September 21, 2014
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Big Brothers Big Sisters offer 'great alternative' with Donation Center
Beacon Communications photo
:STOP IN AND DONATE: Yinka Awodumila, an attendant at the Johnston Donation Center, said many members of the community have made regular stops at the 59 Putnam Pike location a part of their routine.

Big Brothers Big Sisters of the Ocean State (BBBSOS) is a name familiar to most Rhode Islanders.

What may be less well known to many are the ways in which members of the community can support the organization’s work, either through donations of clothing and other items or by becoming a mentor to a young person in need.

The Donation Center at 59 Putnam Pike in Johnston, one of three such facilities opened in the spring and one of six in the state, represents the latest approach BBBSOS has taken in terms of outreach.

“What we see is increased donations,” said Lori Viner, operations manager for BBBSOS. “Johnston, we thought, was a really good location for it.”

Open from 9 a.m. to 6 p.m. Monday through Saturday and from 10 a.m. to 4 p.m. on Sunday, the Johnston center provides an alternative to drop-off bins and home pickups for community members seeking to donate gently used clothing, household items and small furniture.

George Evans Marley, marketing and community outreach specialist for BBBSOS, said the donation center provides assistance with unloading materials as well as receipts for tax deduction purposes.

“There’s a little bit of extra help,” he said.

At present, the site receives approximately 4,000 pounds of donated items each week.

BBBSOS selected the Johnston site because of the level of involvement already demonstrated by the community, and due to the ease with which it was able to open the site in town. Viner cited the popularity of the drop-off bin on Mineral Spring Avenue in North Providence for many Johnston residents, and said home pickups continue in the community.

“We felt this would be a great alternative,” she said.

Viner also said the group has received a “warm welcome” from town residents and officials.

“The process went very smoothly,” she said.

Yinka Awodumila, an attendant at the Johnston Donation Center, said word-of-mouth referrals have played a significant role in drawing people to the site. Many visitors, she said, stop by regularly to donate.

“They’ve made it a part of their routine,” she said.

Donations are vital to BBBSOS pursuing its mission of realizing a “community where all children achieve success in life,” said Marley. Almost all of the donated items are sold through a partnership with Savers Thrift Stores, with the proceeds supporting the BBBSOS mentoring program. Working with Savers also makes the donations available to the community at affordable prices.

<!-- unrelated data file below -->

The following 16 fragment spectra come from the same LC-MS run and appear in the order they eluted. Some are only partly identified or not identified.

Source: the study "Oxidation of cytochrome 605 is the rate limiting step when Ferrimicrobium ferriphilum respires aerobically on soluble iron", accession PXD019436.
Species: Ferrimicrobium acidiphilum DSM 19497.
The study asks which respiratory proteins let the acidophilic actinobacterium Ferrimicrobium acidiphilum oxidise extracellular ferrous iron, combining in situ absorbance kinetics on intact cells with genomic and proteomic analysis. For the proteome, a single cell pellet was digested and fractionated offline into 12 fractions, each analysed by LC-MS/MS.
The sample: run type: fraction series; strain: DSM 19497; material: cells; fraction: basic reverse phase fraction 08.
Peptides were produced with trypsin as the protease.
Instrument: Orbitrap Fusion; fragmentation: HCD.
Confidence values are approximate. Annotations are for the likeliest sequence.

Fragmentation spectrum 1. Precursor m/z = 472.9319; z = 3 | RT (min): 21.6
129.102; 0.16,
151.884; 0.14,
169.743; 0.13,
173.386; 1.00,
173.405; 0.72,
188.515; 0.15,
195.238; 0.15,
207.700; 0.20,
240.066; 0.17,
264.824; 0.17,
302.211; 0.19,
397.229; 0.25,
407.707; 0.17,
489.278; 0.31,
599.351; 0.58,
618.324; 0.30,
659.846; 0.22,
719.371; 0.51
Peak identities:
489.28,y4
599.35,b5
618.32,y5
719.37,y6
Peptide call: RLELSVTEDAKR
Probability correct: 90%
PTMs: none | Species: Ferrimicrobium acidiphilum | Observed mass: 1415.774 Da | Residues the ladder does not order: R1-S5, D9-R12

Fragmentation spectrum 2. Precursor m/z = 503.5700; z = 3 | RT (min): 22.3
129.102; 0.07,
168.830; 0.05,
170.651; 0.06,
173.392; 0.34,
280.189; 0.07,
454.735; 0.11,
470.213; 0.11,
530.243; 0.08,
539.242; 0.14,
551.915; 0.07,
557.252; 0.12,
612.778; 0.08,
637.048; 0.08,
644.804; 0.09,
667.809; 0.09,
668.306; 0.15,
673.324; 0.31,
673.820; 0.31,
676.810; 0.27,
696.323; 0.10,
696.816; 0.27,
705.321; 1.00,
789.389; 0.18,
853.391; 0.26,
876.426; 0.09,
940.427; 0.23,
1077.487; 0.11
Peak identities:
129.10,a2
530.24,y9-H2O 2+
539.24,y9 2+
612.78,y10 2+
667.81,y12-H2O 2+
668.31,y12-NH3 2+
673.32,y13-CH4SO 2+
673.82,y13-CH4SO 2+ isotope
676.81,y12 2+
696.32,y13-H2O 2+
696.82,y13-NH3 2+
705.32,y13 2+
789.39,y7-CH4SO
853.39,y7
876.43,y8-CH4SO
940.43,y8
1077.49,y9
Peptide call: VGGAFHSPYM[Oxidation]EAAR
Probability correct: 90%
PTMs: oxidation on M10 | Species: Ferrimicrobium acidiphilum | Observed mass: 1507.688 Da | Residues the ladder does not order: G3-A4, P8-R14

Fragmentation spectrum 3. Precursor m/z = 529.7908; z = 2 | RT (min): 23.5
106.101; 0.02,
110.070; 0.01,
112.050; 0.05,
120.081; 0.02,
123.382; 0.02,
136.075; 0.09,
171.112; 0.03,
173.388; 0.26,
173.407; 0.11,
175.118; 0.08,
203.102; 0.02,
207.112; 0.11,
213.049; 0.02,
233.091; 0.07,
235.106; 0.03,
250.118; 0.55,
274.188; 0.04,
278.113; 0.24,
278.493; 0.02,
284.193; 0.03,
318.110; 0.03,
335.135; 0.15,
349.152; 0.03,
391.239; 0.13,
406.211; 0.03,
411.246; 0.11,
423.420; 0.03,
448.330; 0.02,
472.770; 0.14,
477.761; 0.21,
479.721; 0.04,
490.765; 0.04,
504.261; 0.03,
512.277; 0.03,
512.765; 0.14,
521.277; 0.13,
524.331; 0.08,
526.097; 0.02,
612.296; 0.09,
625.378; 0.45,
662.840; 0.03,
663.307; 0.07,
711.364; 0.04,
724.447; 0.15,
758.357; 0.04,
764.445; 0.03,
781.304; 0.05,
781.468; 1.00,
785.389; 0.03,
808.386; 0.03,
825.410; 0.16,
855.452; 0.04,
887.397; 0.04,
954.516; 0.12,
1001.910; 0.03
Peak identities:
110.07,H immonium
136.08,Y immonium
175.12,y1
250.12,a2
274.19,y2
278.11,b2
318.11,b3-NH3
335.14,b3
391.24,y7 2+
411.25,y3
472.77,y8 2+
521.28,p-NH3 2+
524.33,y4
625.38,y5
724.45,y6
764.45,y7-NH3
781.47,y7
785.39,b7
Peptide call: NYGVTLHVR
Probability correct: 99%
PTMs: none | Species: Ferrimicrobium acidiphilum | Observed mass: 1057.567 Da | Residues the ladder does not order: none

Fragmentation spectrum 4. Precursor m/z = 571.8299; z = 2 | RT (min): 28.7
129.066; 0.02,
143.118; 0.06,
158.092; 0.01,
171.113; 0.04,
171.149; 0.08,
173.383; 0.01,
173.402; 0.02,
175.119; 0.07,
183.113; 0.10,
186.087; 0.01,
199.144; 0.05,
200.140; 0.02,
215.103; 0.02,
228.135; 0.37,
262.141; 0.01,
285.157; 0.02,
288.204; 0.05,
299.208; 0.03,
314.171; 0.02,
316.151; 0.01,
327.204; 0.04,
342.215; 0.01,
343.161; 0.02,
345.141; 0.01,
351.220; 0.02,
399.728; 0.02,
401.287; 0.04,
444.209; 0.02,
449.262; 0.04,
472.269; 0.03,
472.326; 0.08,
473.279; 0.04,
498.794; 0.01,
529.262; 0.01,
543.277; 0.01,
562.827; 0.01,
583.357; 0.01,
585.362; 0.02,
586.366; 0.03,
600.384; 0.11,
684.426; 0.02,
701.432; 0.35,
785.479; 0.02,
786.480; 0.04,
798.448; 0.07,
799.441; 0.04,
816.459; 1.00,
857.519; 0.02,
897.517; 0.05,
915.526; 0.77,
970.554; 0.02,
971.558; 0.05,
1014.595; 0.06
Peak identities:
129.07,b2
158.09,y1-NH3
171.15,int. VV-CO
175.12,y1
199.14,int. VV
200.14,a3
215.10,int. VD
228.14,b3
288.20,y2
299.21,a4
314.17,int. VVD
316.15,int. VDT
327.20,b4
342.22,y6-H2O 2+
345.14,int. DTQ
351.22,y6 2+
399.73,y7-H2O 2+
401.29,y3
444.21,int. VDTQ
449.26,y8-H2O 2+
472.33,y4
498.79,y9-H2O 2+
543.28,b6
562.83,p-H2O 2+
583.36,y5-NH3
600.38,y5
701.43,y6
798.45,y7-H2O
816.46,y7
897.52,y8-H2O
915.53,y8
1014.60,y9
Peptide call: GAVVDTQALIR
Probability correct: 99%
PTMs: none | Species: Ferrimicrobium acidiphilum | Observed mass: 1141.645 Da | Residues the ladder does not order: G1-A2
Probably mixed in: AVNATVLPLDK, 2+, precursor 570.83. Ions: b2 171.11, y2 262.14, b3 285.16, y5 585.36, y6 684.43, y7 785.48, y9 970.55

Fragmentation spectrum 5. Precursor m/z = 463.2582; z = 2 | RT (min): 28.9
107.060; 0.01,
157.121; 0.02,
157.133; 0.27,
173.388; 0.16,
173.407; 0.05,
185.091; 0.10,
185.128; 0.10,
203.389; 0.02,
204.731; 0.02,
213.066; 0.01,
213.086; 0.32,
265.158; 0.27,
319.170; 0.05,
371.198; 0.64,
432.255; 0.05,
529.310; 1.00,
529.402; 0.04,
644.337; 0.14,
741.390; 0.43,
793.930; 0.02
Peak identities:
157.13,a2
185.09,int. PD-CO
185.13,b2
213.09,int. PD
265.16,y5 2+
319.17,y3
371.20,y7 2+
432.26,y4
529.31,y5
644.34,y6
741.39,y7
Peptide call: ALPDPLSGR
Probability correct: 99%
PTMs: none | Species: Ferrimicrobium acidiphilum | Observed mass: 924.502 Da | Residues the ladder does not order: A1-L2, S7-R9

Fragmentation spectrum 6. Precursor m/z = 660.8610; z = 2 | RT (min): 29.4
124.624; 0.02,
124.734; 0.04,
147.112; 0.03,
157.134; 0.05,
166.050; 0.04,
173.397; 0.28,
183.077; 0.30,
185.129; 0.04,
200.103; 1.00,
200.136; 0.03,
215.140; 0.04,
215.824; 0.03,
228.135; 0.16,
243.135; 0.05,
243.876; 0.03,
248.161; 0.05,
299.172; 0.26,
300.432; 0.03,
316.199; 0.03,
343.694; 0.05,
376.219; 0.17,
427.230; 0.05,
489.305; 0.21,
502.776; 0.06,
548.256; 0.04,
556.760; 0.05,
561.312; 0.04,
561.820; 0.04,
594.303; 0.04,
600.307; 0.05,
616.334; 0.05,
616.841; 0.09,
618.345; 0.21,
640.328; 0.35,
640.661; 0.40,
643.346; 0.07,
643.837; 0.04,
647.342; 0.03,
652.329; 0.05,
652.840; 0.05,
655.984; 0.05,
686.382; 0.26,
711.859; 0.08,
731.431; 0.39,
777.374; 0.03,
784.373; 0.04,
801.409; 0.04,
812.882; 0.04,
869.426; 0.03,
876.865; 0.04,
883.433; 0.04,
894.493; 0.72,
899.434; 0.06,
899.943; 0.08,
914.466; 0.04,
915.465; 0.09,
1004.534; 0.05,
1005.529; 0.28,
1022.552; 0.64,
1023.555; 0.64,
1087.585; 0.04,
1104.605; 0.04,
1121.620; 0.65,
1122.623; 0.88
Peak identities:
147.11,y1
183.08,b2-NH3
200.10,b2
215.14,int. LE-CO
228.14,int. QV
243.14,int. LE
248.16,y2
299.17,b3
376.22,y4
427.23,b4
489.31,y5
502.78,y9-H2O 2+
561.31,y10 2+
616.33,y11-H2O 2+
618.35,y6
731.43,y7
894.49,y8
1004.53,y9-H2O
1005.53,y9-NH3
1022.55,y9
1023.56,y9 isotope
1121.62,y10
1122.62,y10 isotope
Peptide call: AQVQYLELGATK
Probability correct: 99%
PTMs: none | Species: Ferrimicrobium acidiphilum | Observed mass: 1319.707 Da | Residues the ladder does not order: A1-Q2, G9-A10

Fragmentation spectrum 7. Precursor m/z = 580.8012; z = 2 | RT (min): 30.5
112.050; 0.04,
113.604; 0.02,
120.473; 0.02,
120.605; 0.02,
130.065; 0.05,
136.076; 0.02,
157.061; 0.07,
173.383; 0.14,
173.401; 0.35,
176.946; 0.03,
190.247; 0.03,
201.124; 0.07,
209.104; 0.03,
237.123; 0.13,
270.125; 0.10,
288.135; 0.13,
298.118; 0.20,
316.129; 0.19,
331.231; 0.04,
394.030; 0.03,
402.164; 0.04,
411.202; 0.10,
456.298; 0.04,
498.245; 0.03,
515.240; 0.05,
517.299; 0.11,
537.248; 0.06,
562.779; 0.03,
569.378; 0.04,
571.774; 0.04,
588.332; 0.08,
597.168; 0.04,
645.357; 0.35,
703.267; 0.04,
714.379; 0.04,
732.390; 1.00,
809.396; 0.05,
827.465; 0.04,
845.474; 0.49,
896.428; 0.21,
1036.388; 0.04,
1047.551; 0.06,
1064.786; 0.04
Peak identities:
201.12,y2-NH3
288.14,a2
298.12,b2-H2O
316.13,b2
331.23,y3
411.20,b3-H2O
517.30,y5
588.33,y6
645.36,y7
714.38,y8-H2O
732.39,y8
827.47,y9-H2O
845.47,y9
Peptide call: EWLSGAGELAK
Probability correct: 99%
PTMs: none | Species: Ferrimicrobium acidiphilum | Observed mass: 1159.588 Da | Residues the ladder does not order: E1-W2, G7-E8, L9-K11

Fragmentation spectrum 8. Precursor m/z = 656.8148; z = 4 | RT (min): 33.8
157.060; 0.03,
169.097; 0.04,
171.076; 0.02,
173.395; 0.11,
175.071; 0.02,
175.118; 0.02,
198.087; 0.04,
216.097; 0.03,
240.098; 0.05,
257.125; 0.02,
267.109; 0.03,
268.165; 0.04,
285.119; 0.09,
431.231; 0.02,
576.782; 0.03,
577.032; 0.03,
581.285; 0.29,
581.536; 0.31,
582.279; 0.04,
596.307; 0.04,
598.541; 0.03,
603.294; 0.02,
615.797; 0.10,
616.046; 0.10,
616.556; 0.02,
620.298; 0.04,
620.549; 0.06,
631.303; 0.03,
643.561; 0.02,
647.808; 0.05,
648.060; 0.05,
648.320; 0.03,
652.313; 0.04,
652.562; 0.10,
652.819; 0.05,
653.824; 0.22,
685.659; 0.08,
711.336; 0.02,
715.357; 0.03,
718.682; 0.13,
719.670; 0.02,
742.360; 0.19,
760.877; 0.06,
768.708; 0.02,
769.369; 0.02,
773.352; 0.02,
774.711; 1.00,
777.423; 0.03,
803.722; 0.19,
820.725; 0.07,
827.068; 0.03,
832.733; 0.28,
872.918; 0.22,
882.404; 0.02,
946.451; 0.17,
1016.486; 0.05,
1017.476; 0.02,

Marley said BBBSOS offers traditional community-based matches between mentors and children, as well as matches between couples and children and site- or school-based pairings.

Mentors and children are paired by match support specialists, who identify shared interests between those involved. Marley gave the example of a mentor and child who share an interest in hockey and got tickets to see a game, while Viner mentioned adults and youngsters bonding over music.

Viner said the children involved – boys and girls between the ages of 7 and 15 – are “facing some sort of adversity in their life,” and find a positive influence and role model through their mentor. The ultimate goals are to foster higher aspirations and self-confidence, direct children away from risky behavior and help them achieve educational success.

“It’s definitely something that has a positive impact,” she said.

Marley said recent data regarding outcomes have shown that 82 percent of students in the program show improved self-confidence, and nearly 80 percent are able to better express their feelings. More than 66 percent have developed better decision-making skills, while roughly 63 percent have seen improvements in academic performance.

The objective, said Marley, is to create successful matches that last for at least one year. Mentors provide references and undergo an extensive background check as part of the process.

The couples program, Marley said, is an option that provides “support for the mentor as well as for the child.” The site-based matches typically involve college students visiting schools during after-school hours, and entail such activities as homework support, reading and music.

Of the 286 mentors working with BBBSOS, 27 come from Johnston, 16 are from Cranston and eight are from Warwick.

BBBSOS is headquartered at 1540 Pontiac Ave. in Cranston, with that site also serving as a donation center. Its hours are 9 a.m. to 8 p.m. Monday to Thursday, 9 a.m. to 6 p.m. Friday and 10 a.m. to 4 p.m. Sunday.

Those seeking to drop off items at a donation center are asked to visit only during the regular hours of operation.

A full listing of donation centers and drop-off locations can be found online at www.bbbsos.org/donate_clothing.html.

Curbside pickups and clothing drives can be scheduled online or by calling 921-2434 or 877-725-6843, option 1.

Those interested in mentoring can call 921-2434, ext. 101, email mentoring@bbbsos.org or visit www.bbbsos.org to obtain more information and an application form.

BBBSOS also has its largest annual fundraising event, “The Big Night Out – An Evening in Paris,” scheduled for June 14 at the Newport Hyatt Hotel.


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